Creating Custom Parts in Fritzing

Creating Custom Parts in Fritzing

custom parts in fritzing

Step 5: Creating the Fritzing part

Finally the step all this preparation has been leading up to! Fritzing doesn’t allow creating new parts from scratch, so the only way is to edit existing ones. In the breadboard view, add in some part – the accelerometer we used before, for example. Right-click on the part and select the option “Edit (new parts editor)”. The parts editor will open in a new window.

custom parts in fritzing

Figure 30. Fritzing parts editor

The parts editor is pretty similar to the main Fritzing window. There are the three basic views (Breadboard, Schematic and PCB), however, there also three extra tabs: Icon, Metadata and Connectors. Icon tab allows you to select an icon for your part. Metadata allows you to edit parameters like the name and additional information about the part. Connectors view allows you to add or remove connecting pins and change their name and type.

First, we need to set the three basic views. Go to the breadboard view and in the “File” menu, click “Load image for view”. Then, select the SVG breadboard file we created in step 2. After that, do the same thing for schematic view and for PCB view.

custom parts in fritzing

Figure 31. ML8511A breadboard view

Next, we’re going to edit the connectors. Open the Connectors tab and set the number of connectors to 4. Then, change the connector names so that they match the connectors on the real board.

custom parts in fritzing

Figure 32. ML8511A connectors view

After you have set everything in the Connectors tab, we need to assign the connectors to objects in the SVG files. After this, Fritzing will know where to connect wires to our part. Open the Breadboard view and in the bar to the right, click the button “Select graphic” for the first connector (VDD). Now, when you hover over the SVG graphic, it will highlight different SVG elements in purple. Click the element that you want to use as the connector. There will now be a dotted cross over that element, and a tick mark next to the VDD pin in the right-side bar. Repeat this for all remaining connectors in the breadboard view, as well in schematic view and PCB view.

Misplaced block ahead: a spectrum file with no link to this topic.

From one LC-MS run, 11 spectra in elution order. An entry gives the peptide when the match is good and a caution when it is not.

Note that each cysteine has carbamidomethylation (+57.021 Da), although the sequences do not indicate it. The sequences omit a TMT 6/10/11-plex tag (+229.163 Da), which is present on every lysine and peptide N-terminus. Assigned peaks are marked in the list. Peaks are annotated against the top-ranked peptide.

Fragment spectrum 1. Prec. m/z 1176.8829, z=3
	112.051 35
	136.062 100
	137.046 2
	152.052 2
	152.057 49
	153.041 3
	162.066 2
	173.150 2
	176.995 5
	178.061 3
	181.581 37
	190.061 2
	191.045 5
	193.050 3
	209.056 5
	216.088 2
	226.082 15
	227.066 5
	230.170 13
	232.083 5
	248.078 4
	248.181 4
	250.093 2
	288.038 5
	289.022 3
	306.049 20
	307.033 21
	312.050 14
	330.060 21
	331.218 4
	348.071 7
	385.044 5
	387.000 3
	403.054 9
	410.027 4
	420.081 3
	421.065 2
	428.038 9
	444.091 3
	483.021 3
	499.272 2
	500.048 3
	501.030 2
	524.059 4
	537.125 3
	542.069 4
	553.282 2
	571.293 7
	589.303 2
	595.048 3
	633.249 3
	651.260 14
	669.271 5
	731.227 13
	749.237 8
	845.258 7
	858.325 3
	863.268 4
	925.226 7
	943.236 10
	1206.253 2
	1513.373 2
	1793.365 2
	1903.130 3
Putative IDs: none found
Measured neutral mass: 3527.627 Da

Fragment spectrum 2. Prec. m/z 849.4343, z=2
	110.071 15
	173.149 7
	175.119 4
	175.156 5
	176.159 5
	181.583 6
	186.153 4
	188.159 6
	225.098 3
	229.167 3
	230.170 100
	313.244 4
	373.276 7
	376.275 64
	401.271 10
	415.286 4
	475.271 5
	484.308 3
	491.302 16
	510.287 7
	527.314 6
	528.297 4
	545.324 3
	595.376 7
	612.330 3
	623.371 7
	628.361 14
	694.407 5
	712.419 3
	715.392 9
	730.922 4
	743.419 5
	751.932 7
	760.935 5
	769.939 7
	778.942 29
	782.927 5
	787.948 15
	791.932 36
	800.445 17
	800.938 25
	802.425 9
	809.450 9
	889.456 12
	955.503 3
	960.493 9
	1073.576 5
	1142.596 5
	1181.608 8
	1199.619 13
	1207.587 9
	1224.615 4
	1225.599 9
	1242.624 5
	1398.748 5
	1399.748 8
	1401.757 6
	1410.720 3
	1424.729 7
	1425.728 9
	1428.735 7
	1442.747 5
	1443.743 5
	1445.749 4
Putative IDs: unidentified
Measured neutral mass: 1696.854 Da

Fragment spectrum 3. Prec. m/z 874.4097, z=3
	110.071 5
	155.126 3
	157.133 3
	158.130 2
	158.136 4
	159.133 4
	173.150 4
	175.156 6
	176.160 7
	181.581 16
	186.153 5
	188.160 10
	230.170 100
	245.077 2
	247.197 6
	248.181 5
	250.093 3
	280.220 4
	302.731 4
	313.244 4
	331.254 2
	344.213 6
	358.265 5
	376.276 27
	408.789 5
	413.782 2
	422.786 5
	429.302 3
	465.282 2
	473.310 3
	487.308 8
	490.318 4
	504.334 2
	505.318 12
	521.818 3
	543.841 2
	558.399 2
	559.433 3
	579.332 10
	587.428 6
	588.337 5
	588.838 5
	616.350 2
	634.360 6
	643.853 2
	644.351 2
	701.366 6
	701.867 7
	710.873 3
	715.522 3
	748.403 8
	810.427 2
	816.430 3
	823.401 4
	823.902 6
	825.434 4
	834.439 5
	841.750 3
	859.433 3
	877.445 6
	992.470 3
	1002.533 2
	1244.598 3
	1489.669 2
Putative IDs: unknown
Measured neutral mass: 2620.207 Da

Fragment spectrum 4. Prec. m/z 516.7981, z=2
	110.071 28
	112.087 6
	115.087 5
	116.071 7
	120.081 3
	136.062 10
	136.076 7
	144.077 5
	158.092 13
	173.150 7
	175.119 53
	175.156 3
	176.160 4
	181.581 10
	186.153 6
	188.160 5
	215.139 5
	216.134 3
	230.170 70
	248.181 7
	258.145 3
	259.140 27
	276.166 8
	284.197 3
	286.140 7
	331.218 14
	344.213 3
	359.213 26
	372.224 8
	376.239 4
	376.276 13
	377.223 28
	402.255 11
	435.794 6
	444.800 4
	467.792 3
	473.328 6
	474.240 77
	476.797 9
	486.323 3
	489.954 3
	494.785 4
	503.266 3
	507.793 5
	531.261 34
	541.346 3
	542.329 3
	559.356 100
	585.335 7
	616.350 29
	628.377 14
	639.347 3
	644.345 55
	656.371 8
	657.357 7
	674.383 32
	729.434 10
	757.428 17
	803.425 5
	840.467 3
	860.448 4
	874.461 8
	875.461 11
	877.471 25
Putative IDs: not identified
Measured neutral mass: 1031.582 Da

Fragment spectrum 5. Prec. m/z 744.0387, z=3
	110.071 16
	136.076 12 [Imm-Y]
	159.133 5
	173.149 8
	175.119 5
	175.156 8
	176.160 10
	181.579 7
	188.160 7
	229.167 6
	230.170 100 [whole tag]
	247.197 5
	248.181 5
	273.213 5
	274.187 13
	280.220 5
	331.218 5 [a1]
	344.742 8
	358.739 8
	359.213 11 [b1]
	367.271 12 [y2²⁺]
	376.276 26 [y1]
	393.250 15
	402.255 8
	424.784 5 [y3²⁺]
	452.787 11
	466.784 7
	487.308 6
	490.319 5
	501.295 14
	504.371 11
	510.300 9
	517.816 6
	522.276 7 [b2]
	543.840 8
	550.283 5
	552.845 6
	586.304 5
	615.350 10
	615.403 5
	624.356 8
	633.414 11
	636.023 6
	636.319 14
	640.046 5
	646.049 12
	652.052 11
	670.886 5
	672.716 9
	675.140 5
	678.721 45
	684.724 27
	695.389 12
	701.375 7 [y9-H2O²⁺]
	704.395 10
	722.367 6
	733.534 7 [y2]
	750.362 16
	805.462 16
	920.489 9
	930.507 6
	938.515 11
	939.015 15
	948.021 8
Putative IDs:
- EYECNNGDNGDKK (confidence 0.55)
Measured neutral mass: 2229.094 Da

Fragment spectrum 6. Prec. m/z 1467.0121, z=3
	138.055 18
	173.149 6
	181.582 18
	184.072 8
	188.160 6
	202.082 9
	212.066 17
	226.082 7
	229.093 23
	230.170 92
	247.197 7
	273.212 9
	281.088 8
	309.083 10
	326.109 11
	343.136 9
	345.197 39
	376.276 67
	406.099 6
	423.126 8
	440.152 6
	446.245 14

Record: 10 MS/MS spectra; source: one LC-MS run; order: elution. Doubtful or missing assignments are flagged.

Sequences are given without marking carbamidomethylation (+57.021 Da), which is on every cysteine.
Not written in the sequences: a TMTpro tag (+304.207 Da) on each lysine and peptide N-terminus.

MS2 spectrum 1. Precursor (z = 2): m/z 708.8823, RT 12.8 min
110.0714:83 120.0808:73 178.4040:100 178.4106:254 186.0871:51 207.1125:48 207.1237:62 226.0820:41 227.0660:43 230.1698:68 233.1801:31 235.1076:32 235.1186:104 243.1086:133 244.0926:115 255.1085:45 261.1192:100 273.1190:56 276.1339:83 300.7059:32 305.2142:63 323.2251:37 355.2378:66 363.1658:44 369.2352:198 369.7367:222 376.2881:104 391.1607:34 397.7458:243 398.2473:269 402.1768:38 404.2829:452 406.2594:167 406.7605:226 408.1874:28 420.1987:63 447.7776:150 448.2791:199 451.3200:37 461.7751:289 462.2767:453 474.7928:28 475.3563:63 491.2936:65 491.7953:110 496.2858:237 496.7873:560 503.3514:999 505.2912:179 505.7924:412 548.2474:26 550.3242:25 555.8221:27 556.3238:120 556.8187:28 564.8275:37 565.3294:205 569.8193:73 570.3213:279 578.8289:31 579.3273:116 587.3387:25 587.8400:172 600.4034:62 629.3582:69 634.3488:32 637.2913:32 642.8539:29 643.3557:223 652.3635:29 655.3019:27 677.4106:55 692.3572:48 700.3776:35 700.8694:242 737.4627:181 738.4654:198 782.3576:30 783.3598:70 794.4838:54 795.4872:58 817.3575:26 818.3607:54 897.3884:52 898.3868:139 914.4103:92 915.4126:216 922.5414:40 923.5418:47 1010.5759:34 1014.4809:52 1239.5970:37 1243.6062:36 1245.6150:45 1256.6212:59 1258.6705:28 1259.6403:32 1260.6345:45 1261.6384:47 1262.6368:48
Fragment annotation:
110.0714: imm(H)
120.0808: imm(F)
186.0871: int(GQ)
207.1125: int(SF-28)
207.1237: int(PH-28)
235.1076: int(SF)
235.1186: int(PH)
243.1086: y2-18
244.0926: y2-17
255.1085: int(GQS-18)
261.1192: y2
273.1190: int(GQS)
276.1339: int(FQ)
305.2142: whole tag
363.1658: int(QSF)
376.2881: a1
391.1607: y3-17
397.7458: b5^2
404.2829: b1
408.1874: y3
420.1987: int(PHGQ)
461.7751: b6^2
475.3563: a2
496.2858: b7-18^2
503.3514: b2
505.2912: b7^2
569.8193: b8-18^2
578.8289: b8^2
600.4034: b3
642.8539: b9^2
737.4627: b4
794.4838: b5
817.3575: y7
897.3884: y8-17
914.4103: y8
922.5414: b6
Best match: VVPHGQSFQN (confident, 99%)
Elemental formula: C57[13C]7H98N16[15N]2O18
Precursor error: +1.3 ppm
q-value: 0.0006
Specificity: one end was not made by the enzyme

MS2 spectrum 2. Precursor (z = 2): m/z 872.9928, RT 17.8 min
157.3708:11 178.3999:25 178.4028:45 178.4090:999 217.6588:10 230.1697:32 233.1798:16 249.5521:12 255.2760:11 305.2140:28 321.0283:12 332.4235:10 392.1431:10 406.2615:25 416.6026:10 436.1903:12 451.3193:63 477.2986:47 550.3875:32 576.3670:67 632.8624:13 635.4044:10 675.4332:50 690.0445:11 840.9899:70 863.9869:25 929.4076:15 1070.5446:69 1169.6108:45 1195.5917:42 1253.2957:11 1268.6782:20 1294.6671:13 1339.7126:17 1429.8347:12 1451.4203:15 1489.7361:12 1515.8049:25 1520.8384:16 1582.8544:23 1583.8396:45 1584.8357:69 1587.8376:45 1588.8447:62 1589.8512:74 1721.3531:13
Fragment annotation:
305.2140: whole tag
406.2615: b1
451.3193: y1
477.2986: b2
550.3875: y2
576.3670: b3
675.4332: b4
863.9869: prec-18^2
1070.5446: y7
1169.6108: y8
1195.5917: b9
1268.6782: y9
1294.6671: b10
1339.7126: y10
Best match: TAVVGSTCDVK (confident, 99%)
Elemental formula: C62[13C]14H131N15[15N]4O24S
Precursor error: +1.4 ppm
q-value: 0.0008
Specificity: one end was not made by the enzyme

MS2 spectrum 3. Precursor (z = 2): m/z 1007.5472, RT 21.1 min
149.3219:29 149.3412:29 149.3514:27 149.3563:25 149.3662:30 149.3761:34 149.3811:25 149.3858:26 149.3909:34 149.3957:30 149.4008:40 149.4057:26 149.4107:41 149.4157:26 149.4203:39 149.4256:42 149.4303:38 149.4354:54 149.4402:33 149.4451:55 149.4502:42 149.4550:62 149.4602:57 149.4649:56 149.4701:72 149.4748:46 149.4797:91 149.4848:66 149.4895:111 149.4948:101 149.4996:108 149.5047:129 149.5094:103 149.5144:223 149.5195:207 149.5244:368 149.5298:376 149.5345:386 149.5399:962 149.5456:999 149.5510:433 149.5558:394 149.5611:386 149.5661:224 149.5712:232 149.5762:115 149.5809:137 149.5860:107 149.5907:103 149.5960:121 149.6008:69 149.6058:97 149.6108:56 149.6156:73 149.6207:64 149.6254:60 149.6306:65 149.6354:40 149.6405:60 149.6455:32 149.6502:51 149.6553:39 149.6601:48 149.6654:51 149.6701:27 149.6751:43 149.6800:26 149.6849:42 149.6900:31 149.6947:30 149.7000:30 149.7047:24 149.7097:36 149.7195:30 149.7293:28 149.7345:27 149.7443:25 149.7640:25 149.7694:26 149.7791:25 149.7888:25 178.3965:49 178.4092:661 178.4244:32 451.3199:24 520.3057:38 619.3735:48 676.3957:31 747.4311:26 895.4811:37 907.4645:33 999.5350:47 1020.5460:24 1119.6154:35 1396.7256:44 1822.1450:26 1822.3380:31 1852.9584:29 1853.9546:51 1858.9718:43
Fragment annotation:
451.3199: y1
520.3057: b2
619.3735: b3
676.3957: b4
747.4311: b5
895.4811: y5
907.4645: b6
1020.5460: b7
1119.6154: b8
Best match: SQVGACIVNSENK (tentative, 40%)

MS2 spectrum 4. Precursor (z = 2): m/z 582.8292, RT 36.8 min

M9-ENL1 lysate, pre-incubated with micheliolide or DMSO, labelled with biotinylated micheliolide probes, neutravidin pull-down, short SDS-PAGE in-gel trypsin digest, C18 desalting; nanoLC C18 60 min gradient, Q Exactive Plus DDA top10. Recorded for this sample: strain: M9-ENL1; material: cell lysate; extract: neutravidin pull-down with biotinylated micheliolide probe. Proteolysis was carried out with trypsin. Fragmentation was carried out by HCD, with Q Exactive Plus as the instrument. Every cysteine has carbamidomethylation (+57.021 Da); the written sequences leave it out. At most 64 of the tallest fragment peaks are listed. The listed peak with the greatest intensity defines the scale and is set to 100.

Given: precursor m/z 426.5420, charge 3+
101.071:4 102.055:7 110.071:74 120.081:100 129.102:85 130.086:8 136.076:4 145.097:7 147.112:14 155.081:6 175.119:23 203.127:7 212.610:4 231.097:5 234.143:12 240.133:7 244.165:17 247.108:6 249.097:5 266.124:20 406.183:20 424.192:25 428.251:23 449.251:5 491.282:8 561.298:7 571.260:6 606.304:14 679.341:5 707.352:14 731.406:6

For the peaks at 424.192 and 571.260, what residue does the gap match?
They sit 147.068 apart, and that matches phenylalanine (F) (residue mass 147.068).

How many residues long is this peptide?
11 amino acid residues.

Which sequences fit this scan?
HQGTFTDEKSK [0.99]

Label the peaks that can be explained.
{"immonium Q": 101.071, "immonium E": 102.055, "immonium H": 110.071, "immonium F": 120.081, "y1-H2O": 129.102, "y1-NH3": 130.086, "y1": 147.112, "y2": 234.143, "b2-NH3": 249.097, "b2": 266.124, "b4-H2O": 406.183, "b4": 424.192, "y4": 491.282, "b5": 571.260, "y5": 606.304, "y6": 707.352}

custom parts in fritzing

Figure 33. Assigned VDD connector in the breadboard view

Now we need to add all the additional information about the part. Open the Metadata tab and change the Title, Author and Description. Optionally, you can change the properties and tags to help better classify your new part.

custom parts in fritzing

Figure 34. ML8511A metadata view

The final detail we are still missing is to add an icon that will be displayed in the part bins. You can either create a new SVG graphic for the icon, but you can also reuse the graphic from breadboard, schematic or PCB view. I recommend using the one from breadboard, since it is designed to look just like the real part. Go to the Icon tab, and in the “File” menu, select the option “Reuse breadboard image”.

custom parts in fritzing

Figure 35. ML8511A icon view

Save the part by clicking “Save as new part” in the “File” menu. You will be prompted to enter a filename prefix, but it’s not necessary, so just leave the default value. We’re done! You can now close the parts editor and open the main Fritzing window. Your new part will be in the “My Parts” bin, and from now on, you can use this just like any other Fritzing part!

 

Conclusion

Here are the new parts in the Fritzing breadboard view, connected to a breadboard!

custom parts in fritzing

Figure 36. Finished ML8511A, BH1745NUC and BD7411G parts in Fritzing

There’s one last extra step! You can now make an original contribution to the Fritzing community and let other people use your part. To do that, right-click the part in the “My parts” bin and select “Export Part”. The part will be exported as .fzpz file, which you can share online!

This concludes my short guide on creating custom Fritzing parts. You can leave any questions or feedback in the comments below this article. And if it helped you create your own Fritzing parts, post the results in the comments as well!

Jan Gromes
Jan Gromes
Jan is currently studying Electrical Engineering at Brno University of Technology. He has many years of experience building projects using Arduino and other microcontrollers. His special interest lies in mechanical design of robotic systems.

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